There is a youth movement taking place across America. High school students are walking out of class, standing up for stricter gun laws in the shadow of the all-too-often tragic events in schools. Most of these youths can’t even vote yet, but that is not stopping them from storming state capitols, and even taking on D.C.
On a far less serious note, the U.S. swine industry is seeing a youth movement of its own.
This time of year marks the end of when most state pork associations have their annual meetings, and it has been good to see the young people mingling with the veterans of the industry.
I had the pleasure of meeting some of the industry’s future at the various state meetings that I attended, and was fortunate enough to be at the National Pork Forum when the new class of the Pig Farmers of Tomorrow was introduced.
The individuals in this second class — Emma Lasco, Adam Krause and Christine Snowden — are all shining examples of the bright future for the swine industry. They also represent the diversity of the industry.
All three share a passion for the industry, but they each vary on how they came to that passion.
Krause is a fourth-generation farmer from South Dakota who was fortunate to have the opportunity to come back to the farm after completing college at the South Dakota State University.
Lasco and Snowden have grown into the swine industry, even though neither comes from a farm background. Lasco, originally from a town in northeast Illinois, saw her passion and interest in the porcine world grow when she got to Iowa State University after working in sow barns and finishing barns. She is now a territory manager for Smithfield Foods Midwest Production in Roland, Iowa.
Snowden used family connections to gain access to the hog showring, and her transformation into the swine world for a career was further molded once she attended the Ohio State University. She is now assistant farrowing manager for AMVC in Audubon, Iowa.
As Pig Farmers of Tomorrow, Snowden, Lasco and Krause will each speak at Pork Checkoff events and provide content on #RealPigFarming, which is the pork industry’s social media program. Through these avenues, they aim to spread the word about the pork industry enticing their contemporaries to seek a similar path and opening barn doors to consumers.
As Snowden says she wants to share “why being in the swine industry is a great career to have.” Lasco is seeking to use various social media avenues to “to give them (consumers) a day in our boots. … I grew up with people who didn’t have the knowledge or access to knowledge on agriculture, and I want to give them that. … I want to give people a day in our lives.”
The National Pork Producers Council and the CME Group also are looking to the future by annually awarding undergraduate students in a two- or four-year college who intend to pursue a career in the swine industry. This year’s recipients of the Lois Britt Memorial Pork Industry Scholarship are:
• Jacob Sterle, Iowa State University
• Erin Bryan, University of Illinois
• Tim Grote, University of Illinois
• Reid Hansen, South Dakota State University
• Madeline Herring, Iowa State University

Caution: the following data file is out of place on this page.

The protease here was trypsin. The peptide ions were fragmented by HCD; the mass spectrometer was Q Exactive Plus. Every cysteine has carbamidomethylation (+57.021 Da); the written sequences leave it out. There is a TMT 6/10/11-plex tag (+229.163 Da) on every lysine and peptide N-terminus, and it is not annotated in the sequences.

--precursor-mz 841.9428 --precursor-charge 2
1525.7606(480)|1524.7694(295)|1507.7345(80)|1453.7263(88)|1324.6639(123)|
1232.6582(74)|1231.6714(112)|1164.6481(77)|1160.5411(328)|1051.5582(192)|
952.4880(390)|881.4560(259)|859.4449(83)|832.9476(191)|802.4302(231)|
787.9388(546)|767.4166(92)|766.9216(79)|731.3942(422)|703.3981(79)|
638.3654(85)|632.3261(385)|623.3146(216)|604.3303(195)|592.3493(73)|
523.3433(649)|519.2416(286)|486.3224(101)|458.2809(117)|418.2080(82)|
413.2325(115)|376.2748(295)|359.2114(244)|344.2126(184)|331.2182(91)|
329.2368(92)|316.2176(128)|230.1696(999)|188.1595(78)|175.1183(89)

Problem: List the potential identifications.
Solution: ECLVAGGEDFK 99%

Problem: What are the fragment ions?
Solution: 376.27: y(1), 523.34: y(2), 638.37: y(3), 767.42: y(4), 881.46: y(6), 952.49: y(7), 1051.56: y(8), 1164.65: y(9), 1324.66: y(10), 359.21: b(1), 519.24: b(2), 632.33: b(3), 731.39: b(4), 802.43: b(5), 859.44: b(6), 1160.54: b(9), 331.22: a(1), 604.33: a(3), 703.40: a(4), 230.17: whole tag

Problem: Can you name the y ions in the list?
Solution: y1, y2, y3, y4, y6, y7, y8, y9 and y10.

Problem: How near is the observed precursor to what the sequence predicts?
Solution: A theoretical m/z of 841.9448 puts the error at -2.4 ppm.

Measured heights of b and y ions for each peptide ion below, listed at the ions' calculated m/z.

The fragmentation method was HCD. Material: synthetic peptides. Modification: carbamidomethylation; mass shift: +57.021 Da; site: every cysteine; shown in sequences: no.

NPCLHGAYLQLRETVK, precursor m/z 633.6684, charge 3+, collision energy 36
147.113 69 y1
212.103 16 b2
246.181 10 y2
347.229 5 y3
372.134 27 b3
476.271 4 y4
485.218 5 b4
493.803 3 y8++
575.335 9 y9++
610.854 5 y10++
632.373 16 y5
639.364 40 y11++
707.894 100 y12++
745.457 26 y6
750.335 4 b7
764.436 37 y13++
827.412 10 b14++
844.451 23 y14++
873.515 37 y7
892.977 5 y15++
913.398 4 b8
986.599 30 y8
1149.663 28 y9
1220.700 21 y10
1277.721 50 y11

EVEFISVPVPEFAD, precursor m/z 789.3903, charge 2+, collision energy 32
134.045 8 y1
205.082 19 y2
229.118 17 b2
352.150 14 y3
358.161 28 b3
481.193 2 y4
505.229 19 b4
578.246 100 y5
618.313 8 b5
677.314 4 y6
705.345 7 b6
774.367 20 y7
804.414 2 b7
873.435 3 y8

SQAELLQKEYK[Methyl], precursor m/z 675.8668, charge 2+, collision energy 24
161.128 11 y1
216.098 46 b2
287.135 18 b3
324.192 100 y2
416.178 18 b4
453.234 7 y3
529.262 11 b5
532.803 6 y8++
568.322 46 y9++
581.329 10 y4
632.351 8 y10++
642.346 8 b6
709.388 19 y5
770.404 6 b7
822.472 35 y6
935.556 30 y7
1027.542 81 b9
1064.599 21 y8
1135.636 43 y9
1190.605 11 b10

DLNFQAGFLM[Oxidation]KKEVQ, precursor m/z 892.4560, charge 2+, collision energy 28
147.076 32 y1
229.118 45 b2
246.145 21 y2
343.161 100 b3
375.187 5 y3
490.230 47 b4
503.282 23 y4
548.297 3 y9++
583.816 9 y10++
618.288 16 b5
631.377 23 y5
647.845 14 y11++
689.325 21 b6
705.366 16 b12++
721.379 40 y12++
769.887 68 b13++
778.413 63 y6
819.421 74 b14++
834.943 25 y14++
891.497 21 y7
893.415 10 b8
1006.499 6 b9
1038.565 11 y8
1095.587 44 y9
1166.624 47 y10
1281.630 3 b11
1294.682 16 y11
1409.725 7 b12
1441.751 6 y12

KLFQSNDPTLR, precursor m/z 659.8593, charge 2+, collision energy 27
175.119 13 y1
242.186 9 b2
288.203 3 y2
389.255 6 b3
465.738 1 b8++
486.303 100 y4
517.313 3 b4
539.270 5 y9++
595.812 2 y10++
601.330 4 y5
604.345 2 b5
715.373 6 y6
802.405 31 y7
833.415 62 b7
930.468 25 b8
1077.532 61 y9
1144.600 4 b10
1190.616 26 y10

• Macy Marek, Iowa State University
• John Eilertson, Casper College
• Ben Wikner, Iowa State University
• Jaclynn Knutson, South Dakota State University
• Gabe Greiner, Kirkwood Community College
Britt scholarship winners were also introduced at the National Pork Forum. The scholarship program was introduced in 1990 by CME Group and NPPC to celebrate the 25th anniversary of CME hog futures. The scholarship was renamed in 2006 to honor the passing of NPPC board member Lois Britt, a lifetime supporter of agriculture. Britt spent 34 years with the North Carolina Cooperative Extension Service, finishing out her career for 15 years with Smithfield Hog Production in public and government relations. She was inducted into the NPPC Pork Industry Hall of Fame, the North Carolina Pork Council Hall of Fame and awarded the North Carolina 4-H Lifetime Achievement Award.
Knowing not everyone will be raising pigs, someone will have to provide the necessary care when herds ail. Merck Animal Health and the American Association of Swine Veterinarians Foundation realize this and announced the 10 recipients of the AASVF/Merck Animal Health Veterinary Student Scholarships during the recent annual meeting of the AASV.
To be eligible, applicants must be second- or third-year students enrolled in American Veterinary Medical Association-accredited or recognized colleges of veterinary medicine in the United States, Canada, Mexico, South America and the Caribbean Islands.
This year’s recipients, each receiving $5,000, are:
• Jacob Baker, Iowa State University
• Kimberlee Baker, Iowa State University
• Rachel Bardot, University of Missouri
• Stephanie Betbeze, Lincoln Memorial University
• Megan Bloemer, University of Illinois
• Kayla Henness, University of Illinois
• Evan Koep, Iowa State University
• Marjorie Schleper, University of Minnesota
• Joel Steckelberg, Iowa State University
• Jonathan Tubbs, Auburn University
All too often the blanket reason for young people not getting involved in agriculture is the lack of opportunity, and being told there is no future in an ag career. Fortunately, there are visionary youth who see the forest beyond the trees and are willing take a stand and take their rightful place in the global swine industry.
Not only does this youth movement hold promise for the aging U.S. swine industry, showing that the next generation will be able to take the reins of the industry when given the opportunity, but this infusion of youth also reinvigorates industry veterans showing that there is the reason to be excited about being pig farmers.